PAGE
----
It was at this desperate point that a curious book, A Headache in the Pelvis, told me all I had to do was breathe…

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That prolonged fretfulness to achieve had atrophied my muscles deep inside and they were giving the nerves that criss-crossed them a hard time. It sounded feasible.

And I had nothing to lose.

The idea was to align the heartbeat with the breathing so that the pulse was a little faster on inhalation than exhalation. I couldn’t do it. Too spooky taking my pulse, too complicated timing my breathing. The other instruction was to empty the mind of words and focus on some tension in the body without trying to relax it. Maybe that was doable.

So, at 52, for the first time in my life, I lay still and shut my eyes for a full hour without meaning to sleep. Two discoveries I made that day are still deeply impressed on my mind.

First, I had about the same chance of stopping the babble of words in my head as of halting a river in flood.

Second, my body was a very different place from what I had imagined. I could have sworn it wasn’t tense at all. “Flex a muscle,” my book advised, “then un-flex, and focus on the afterglow”. I contracted and relaxed a thigh muscle. Suddenly, there it was: tension. And it was intensifying, expanding. The more I stayed still and focused on it the more ferocious it became. I was all ripples and throbs and weird pulses, nothing like the stuff they told you in biology lessons. At some point during my fourth or fifth attempt at this technique, the tension exploded and a great wave of relaxation broke over me. For a minute the pain was gone.

“What you’re doing is meditation,” someone said to me.

I was having none of it. Meditation was bearded loons handing you secret mantras; it was visualising bucolic scenes to achieve a better reincarnation.

“Try Vipassana,” my friend told me. “It’s just breathing and bodywork. It’s older than ancient.”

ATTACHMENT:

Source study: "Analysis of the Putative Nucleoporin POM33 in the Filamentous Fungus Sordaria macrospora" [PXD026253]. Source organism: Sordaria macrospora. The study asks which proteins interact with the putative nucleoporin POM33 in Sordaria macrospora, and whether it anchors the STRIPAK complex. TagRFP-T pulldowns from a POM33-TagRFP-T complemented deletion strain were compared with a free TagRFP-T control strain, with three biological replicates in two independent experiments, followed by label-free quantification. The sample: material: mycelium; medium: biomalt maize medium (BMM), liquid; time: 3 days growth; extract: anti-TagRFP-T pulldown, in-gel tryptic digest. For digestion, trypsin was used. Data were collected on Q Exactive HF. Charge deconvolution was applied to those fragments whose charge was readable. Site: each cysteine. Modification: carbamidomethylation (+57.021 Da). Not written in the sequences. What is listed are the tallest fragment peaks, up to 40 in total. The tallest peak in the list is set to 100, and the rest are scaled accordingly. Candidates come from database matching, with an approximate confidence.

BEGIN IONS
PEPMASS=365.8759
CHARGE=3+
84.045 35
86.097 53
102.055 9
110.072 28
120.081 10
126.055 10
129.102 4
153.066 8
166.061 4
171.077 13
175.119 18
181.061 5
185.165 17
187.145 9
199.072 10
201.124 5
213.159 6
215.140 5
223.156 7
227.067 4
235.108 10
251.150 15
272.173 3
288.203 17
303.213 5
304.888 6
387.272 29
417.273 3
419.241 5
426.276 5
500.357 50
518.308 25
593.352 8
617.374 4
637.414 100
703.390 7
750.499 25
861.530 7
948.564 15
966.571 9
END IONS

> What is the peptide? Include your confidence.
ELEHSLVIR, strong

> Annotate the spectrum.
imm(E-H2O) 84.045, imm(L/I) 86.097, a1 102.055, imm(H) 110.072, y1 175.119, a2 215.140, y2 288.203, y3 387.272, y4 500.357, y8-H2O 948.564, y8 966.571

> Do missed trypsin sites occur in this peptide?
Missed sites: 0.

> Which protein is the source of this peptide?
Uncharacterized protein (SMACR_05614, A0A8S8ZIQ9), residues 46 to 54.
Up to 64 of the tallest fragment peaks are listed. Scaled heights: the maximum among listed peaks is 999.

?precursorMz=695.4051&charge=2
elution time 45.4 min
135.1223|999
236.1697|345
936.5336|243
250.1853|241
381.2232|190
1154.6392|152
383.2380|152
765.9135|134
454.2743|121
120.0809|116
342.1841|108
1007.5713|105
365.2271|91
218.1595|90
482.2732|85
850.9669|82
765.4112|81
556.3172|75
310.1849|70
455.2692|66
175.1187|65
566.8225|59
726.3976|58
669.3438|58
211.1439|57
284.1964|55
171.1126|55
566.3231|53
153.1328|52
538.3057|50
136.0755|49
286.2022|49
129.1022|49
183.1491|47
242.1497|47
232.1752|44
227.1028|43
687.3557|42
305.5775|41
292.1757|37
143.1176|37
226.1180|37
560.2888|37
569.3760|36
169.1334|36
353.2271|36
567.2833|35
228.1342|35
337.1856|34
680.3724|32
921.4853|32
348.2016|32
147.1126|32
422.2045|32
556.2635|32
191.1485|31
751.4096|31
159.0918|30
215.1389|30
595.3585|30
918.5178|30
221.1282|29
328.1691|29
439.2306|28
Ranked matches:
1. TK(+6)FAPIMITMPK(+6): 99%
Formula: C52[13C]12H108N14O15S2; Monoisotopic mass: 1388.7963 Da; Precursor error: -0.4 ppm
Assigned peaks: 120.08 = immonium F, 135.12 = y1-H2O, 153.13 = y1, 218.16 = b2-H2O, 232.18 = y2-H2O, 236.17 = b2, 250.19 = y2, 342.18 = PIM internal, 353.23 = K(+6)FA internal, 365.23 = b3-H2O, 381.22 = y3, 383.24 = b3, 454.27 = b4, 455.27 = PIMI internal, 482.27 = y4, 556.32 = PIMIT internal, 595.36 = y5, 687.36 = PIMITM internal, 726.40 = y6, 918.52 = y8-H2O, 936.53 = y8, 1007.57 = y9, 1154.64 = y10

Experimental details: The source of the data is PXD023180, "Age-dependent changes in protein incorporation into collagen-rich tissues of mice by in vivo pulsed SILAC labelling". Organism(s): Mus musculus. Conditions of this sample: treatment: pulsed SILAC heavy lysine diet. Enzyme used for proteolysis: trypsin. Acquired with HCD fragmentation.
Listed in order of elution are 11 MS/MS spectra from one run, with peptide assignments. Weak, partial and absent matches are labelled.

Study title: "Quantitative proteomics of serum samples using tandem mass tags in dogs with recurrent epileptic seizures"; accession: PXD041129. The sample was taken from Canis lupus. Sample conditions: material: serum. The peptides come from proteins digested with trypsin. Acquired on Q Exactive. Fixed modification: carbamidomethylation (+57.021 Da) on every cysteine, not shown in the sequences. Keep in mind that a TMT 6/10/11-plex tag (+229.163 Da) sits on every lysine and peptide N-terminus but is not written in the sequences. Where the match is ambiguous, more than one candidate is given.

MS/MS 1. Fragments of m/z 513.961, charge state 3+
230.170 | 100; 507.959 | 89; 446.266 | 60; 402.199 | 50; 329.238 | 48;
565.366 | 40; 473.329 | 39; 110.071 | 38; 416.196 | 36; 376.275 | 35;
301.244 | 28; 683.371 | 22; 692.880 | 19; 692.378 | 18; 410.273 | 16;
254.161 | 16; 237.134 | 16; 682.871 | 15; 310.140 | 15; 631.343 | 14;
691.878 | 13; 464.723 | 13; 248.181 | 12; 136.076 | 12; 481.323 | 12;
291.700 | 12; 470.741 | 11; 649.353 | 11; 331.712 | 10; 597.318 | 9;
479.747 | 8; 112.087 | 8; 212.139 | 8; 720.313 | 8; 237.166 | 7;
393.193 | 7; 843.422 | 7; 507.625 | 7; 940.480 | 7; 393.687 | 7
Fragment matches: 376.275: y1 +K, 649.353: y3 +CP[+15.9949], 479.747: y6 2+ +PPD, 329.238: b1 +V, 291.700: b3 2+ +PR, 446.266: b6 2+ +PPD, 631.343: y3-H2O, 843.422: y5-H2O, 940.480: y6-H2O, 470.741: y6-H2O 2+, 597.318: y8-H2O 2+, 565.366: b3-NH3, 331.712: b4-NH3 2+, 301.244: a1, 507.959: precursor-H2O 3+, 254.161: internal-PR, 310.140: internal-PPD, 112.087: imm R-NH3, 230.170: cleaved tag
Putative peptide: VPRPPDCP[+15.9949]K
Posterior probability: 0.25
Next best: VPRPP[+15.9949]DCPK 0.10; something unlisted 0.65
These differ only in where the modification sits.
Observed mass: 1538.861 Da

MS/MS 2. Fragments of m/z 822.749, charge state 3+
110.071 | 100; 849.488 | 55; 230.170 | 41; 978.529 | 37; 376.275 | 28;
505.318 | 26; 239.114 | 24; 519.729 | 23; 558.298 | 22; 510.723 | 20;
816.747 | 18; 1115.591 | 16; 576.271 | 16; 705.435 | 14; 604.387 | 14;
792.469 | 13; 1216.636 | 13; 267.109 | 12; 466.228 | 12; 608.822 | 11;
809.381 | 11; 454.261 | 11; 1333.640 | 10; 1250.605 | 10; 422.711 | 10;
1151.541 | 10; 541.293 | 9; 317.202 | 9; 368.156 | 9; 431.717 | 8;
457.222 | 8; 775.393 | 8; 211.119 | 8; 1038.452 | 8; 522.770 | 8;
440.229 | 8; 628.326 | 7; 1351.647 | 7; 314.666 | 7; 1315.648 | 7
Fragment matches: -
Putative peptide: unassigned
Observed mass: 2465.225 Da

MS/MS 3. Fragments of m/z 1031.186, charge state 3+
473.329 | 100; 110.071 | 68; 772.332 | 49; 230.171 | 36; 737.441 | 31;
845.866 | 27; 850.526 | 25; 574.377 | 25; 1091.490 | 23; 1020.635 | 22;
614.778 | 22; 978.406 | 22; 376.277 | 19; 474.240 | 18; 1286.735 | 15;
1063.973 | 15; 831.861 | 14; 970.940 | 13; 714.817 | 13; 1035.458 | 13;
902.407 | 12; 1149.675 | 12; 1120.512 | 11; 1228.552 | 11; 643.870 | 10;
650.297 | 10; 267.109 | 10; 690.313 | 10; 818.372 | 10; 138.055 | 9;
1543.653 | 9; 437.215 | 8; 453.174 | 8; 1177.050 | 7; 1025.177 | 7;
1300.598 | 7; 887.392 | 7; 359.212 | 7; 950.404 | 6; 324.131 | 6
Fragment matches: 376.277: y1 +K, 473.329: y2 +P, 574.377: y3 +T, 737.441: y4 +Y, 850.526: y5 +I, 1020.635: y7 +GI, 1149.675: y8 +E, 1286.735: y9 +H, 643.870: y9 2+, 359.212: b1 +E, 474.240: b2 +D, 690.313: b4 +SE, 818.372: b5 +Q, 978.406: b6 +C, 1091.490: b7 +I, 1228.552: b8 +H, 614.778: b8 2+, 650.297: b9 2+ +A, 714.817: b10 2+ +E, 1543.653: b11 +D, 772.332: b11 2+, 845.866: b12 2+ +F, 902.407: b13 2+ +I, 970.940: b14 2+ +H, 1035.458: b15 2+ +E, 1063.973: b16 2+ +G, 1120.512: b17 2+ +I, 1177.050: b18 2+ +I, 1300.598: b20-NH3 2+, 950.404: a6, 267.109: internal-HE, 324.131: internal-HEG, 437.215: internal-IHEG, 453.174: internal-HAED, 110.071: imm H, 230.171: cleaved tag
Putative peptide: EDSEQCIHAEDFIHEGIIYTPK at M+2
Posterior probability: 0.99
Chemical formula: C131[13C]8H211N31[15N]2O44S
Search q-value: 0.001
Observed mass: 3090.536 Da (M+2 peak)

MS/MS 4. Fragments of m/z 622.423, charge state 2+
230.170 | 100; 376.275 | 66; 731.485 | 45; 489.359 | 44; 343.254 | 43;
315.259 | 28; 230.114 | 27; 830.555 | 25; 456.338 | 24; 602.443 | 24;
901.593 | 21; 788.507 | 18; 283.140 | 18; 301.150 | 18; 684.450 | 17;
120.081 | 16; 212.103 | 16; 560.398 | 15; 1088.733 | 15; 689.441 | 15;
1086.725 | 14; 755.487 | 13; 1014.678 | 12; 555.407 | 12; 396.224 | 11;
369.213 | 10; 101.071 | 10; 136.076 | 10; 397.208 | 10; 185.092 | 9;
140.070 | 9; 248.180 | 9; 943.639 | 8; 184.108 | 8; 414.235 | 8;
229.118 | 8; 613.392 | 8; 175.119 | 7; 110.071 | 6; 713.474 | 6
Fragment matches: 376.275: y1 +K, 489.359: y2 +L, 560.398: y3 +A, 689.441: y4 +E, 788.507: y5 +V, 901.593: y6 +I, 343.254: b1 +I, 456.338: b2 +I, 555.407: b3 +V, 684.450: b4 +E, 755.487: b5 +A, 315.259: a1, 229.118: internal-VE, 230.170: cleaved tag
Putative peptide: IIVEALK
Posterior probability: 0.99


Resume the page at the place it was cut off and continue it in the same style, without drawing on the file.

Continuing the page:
It took me about a year to accept that the exercise that was gradually curing me of my chronic pain was the same practice I had been mindlessly despising all my life. As the gate closed behind me for my first Vipassana retreat, I read the words: “Participants must not leave the grounds for the duration of their stay.”

It’s a prison and a school of pain. You take a vow of silence. You sit cross-legged nine hours a day, starting at 4.30am. For 10 days. You eat at 6.30am and 11.30am, then no more. For the first three days you do nothing but focus on the breath entering and leaving your nostrils. For the remaining seven you explore every inch of your body, observing all the sensations you come across and with just one imperative in mind: not to react either to pleasure or pain.

What do you learn in this school?

That the discomfort you feel sitting cross-legged is directly related to your mental activity which, deprived of all fresh input, reveals itself as an endless churn of self-regard, pointlessly rewriting the past, vainly scripting the future, stubbornly avoiding the present.

That the moment you truly focus on your breathing, thought subsides and everything relaxes, everything is easy.

That exploring the body with this intensity over so many days will change forever your perception of what it is and who you are.

At long last, when you do learn not to react to pain, pain itself is much diminished, even irrelevant, while pleasure is the more pleasurable when you learn not to hang on to it. The Buddhist context can be taken or left as you please. The meditation works fine without any belief.

On returning to reality after the 10 days it’s as if you are enjoying the opposite of a hangover, an extraordinary mental clarity, together with a new and strange benevolence, as though being part of the human race were not such a bad thing after all. You lose your temper less often.

Every morning since that first of a half-dozen retreats, I sit for an hour, eyes closed, in this once despised cross-legged position and simply observe whatever sensations the body throws at me. No thinking, no career narrative, just being here, breathing, the mind sinking into the flesh, the flesh becoming mind. It’s very quiet, very still, immensely calming.

Then breakfast. Kids to school. And back to work.

Tim Parks is the author of ‘Teach Us To Sit Still: A Sceptic’s Search for Health and Healing’ (Harvill Secker)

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Mindfulness therapy no help in fibromyalgia trial

A program aimed at easing stress with meditation and yoga may not be much help for people with the chronic-pain condition fibromyalgia, a recent study suggests.

The study, published in the journal Pain, looked at the effects of so-called mindfulness-based stress reduction — a technique developed by researchers at the University of Massachusetts in 1979 that combines mindfulness meditation and gentle yoga postures.

The technique is now available throughout the world — in the form of an eight-week program of classes — to help people manage general stress or health problems, including chronic pain.

For the new study, researchers led by Dr. Stefan Schmidt, of the University Medical Center in Freiburg, Germany, tested the program’s effects among 177 women with fibromyalgia.

Read the rest of this article…

They found that women assigned to the mindfulness program showed no greater gains in health-related quality of life than those assigned to a waiting list for treatment.